We arrived kind of late on Saturday and it was Independence Day, so the market was gone and almost everything was closed. We found some policemen and asked them if there were any restaurants. They told us there were 3, but we only found 1 that was open. This restaurant was not what we were used to in Oaxaca. The menu was very limited, it had 4 items. Beef, chicken, and two fish dishes! We got some food, it was… edible and thats about all I’ll say about that restaurant. And then we went to try and find some groceries for our cabins. We found a mini super (which is roughly equivalent to a bodega or liquor store in the US). We got some beer and some water, but snacks were severely limited. We ended up getting bags of chips. We were already not looking forward to a dinner of beer and chips but we knew there were really no other options.

Las Cabañas

Maggie learned about romantic cabins nestled near the waterfall. They sound so cool and unique over the phone. But when we got to them, we all agreed that we had probably made a mistake. The cabins were very old, not well built, and not well maintained. The gaps in the windows, doors, roof, made it absolutely impossible to keep bugs out. And there were tons of bugs, most frightening of which were the long black millipedes. The windows that should have been able to overlook the waterfall had curtains that we couldn’t open because of the way they were improperly installed. Also, the “king size” bed we paid extra for was just two twins placed next to each other. The original double mattress was still leaning against the wall of the cabin. On top of that, the bathroom was full of cleaning equipment. They hadn’t even bothered to take the stuff out and place it in storage or another unused cabin. So yeah, it was not good. The next day we went searching for a hotel in town. It turns out there is one and its clean and its cheap. All 5 of us agreed that if we did that again, we would definitely do the hotel next time.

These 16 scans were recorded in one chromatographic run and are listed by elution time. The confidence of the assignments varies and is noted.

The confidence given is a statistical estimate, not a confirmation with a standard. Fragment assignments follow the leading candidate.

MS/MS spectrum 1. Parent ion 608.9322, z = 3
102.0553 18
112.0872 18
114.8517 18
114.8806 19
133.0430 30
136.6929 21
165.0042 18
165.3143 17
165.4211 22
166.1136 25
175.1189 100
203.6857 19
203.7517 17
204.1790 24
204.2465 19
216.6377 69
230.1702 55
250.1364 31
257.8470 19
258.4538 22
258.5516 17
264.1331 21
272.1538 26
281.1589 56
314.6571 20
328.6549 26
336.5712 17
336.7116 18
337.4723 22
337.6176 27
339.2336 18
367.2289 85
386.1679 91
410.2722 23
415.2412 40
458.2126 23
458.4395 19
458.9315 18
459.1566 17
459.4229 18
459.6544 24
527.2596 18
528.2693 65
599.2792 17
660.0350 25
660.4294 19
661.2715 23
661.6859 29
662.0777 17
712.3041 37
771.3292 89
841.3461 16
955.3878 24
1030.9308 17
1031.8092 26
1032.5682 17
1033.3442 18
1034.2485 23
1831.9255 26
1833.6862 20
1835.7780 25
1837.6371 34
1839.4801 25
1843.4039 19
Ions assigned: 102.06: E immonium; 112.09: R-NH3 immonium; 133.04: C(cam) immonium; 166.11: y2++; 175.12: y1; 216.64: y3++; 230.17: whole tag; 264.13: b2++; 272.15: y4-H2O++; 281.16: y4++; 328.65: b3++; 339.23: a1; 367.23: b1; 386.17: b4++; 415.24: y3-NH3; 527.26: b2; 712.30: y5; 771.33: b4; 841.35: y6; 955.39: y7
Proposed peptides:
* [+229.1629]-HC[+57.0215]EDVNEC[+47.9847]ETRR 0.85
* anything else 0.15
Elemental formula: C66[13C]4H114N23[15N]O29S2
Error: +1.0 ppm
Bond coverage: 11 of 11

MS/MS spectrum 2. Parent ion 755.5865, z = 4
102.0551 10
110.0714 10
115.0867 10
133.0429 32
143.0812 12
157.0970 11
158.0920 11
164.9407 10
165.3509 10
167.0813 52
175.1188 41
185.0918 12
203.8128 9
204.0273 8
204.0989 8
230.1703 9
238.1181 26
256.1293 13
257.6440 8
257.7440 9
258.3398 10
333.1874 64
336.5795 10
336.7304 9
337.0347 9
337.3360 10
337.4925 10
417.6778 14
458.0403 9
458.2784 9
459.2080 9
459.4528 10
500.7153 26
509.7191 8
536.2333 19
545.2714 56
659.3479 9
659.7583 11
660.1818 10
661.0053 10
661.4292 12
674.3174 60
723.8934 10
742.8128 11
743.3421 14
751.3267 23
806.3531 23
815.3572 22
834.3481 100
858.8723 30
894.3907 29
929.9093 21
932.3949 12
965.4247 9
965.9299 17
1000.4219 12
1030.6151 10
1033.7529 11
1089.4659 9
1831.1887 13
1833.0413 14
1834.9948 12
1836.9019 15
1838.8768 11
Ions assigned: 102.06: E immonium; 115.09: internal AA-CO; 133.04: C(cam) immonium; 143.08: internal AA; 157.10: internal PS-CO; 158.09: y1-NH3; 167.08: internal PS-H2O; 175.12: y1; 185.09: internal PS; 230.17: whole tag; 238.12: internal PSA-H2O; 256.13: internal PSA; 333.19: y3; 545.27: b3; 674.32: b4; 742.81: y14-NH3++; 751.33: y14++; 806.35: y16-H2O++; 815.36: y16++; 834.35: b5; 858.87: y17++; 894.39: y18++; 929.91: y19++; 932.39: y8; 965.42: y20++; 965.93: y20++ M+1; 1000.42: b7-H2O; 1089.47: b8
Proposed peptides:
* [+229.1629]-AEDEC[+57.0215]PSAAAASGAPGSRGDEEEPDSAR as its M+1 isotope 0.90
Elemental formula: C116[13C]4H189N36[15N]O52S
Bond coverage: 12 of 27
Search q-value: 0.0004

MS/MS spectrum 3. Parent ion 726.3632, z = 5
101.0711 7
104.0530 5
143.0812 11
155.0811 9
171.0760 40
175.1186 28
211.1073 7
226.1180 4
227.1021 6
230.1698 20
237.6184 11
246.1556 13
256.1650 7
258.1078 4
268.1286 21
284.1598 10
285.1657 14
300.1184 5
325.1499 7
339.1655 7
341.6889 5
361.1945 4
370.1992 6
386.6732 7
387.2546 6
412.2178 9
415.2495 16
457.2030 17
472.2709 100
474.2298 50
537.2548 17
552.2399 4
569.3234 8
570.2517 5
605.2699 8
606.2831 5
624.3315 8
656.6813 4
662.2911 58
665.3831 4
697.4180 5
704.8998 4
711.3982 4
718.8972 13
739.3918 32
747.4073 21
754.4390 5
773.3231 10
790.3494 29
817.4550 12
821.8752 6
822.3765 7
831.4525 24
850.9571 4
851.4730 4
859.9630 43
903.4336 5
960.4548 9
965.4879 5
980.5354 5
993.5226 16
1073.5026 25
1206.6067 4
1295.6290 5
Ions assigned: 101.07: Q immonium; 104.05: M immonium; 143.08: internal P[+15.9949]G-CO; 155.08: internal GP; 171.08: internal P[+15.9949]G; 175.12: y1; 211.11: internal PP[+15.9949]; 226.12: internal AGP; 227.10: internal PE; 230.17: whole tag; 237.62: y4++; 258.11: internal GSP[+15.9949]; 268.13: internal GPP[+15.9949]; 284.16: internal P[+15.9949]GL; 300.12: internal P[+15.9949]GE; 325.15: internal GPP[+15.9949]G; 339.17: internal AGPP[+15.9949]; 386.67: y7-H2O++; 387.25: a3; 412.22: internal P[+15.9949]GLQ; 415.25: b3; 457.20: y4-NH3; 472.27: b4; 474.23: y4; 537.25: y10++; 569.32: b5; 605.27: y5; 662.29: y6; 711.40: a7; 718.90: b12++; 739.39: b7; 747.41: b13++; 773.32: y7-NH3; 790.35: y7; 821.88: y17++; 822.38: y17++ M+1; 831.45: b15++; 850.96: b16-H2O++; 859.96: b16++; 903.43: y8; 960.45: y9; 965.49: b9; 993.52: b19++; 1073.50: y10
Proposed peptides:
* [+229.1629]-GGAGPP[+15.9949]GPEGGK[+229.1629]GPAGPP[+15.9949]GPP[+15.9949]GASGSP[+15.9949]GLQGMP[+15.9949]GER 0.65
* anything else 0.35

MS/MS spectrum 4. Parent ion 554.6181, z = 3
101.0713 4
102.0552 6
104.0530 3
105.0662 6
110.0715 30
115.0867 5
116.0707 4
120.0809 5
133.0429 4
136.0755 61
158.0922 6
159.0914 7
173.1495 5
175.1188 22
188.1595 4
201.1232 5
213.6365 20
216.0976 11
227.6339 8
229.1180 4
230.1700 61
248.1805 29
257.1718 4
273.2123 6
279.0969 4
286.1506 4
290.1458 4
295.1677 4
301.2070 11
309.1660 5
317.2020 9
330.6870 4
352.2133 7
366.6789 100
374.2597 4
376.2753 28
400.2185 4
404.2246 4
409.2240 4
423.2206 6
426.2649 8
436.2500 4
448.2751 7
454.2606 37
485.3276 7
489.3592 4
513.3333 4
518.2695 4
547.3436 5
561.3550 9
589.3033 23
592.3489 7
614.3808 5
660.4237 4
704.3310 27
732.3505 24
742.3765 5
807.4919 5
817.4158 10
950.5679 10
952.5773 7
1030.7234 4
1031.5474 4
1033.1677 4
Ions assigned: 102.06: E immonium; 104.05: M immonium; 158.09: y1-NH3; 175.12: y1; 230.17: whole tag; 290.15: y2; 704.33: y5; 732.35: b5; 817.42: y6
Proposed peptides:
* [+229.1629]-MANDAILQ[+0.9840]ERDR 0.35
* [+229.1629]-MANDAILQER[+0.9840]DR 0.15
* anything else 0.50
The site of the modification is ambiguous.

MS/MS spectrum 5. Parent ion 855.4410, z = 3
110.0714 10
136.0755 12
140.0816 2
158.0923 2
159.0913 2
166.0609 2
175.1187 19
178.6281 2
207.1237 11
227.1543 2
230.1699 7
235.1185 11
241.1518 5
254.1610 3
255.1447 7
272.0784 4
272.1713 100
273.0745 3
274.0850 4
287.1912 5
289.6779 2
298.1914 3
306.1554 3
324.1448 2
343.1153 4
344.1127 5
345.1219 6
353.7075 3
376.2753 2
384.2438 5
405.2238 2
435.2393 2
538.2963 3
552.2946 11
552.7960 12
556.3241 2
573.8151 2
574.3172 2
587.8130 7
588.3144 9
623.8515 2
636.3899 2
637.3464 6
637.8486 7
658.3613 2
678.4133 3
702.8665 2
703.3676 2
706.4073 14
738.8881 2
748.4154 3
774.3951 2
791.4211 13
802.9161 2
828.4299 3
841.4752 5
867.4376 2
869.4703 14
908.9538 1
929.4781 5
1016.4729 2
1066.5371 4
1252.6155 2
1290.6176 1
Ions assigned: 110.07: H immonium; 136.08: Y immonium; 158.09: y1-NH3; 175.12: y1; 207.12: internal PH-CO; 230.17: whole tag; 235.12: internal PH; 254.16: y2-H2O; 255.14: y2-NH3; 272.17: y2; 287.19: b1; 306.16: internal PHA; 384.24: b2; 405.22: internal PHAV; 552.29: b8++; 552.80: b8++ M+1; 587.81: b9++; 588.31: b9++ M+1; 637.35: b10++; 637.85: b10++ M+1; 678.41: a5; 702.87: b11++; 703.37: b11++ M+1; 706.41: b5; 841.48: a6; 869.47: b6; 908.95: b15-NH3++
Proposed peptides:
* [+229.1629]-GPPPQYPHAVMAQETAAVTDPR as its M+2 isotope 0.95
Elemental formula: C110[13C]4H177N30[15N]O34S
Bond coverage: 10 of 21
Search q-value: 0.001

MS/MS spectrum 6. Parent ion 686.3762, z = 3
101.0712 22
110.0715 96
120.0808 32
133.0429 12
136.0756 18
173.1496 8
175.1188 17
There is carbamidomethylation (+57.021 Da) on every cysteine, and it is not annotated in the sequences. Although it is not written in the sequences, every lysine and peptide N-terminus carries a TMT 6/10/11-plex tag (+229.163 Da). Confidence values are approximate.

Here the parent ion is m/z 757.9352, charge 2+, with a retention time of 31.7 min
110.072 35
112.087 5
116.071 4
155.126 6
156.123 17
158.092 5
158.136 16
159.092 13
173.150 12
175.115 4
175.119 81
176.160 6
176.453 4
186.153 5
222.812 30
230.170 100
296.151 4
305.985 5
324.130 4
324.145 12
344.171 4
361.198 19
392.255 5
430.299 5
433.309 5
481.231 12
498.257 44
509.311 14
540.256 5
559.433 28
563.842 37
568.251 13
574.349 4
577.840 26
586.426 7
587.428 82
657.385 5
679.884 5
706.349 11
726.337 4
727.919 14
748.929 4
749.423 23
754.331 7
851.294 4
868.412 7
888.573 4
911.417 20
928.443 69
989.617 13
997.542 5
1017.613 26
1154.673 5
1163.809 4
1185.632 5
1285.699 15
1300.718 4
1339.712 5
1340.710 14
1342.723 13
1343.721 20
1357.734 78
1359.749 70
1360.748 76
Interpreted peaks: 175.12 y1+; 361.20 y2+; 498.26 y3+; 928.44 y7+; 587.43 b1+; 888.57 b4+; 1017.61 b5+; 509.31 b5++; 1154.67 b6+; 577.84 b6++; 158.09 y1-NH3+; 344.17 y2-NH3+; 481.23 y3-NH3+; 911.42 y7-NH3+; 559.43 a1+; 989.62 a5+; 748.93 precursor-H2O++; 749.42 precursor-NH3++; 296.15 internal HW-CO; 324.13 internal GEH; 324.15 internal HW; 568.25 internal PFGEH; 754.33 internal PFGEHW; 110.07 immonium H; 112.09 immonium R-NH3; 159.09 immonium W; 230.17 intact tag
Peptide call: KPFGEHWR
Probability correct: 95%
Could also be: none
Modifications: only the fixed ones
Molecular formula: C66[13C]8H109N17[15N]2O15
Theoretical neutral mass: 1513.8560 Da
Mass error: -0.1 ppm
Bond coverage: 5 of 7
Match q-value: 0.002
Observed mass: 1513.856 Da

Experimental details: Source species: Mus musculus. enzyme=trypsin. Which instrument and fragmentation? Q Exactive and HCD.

Confusingly, Allison and my cabin was at the bottom of the waterfall whereas Maggie’s and her friends cabin was at the top of the waterfall. So when it got dark around 7, instead of retreating to our spooky cabin for a long dark night with the bugs, we hung out at Maggie’s cabin fun. It was a bit hectic eating, drinking, keeping the mosquitos off of us and looking at the sky. But it was fun to just be in a group of people shooting the shit. After doing that, Allison and I then had to trek down the switchback road in pitch black to our cabin with the light of a headlamp and our cellphone flashlight. We only saw one dangerous looking creature, a small mountain lion or some other cat, but it fled quickly and we made it to our cabin in one piece. It was a long, cold, night sleeping with all those bugs around us . 🕷

La Cascada

The waterfall was accessible via a dirt road that led us through a forested valley with a calm river leading us in the right direction. This road goes to the top of the waterfall, from there we walked down a twisty road to the bottom. Its hard to describe how beautiful and powerful the waterfall was. Its presence overwhelmed everything. Before you even arrived at the top, we could hear it. The closer we got the more the waterfall dominated the surroundings. There was an amazing switchback road to get from the top to the bottom of the waterfall. The entire time we were being misted by water and surrounded by the crashing noise. It was incredible.

Near the bottom of the waterfall is a little tourist shop that managed the cabins and access to the rope bridge. But most importantly, it had a little patio. This was my personal favorite spot of the trip. On the patio, we ate, drank, and just chilled while looking up, down, left and right at gorgeous views of the waterfall and the valley.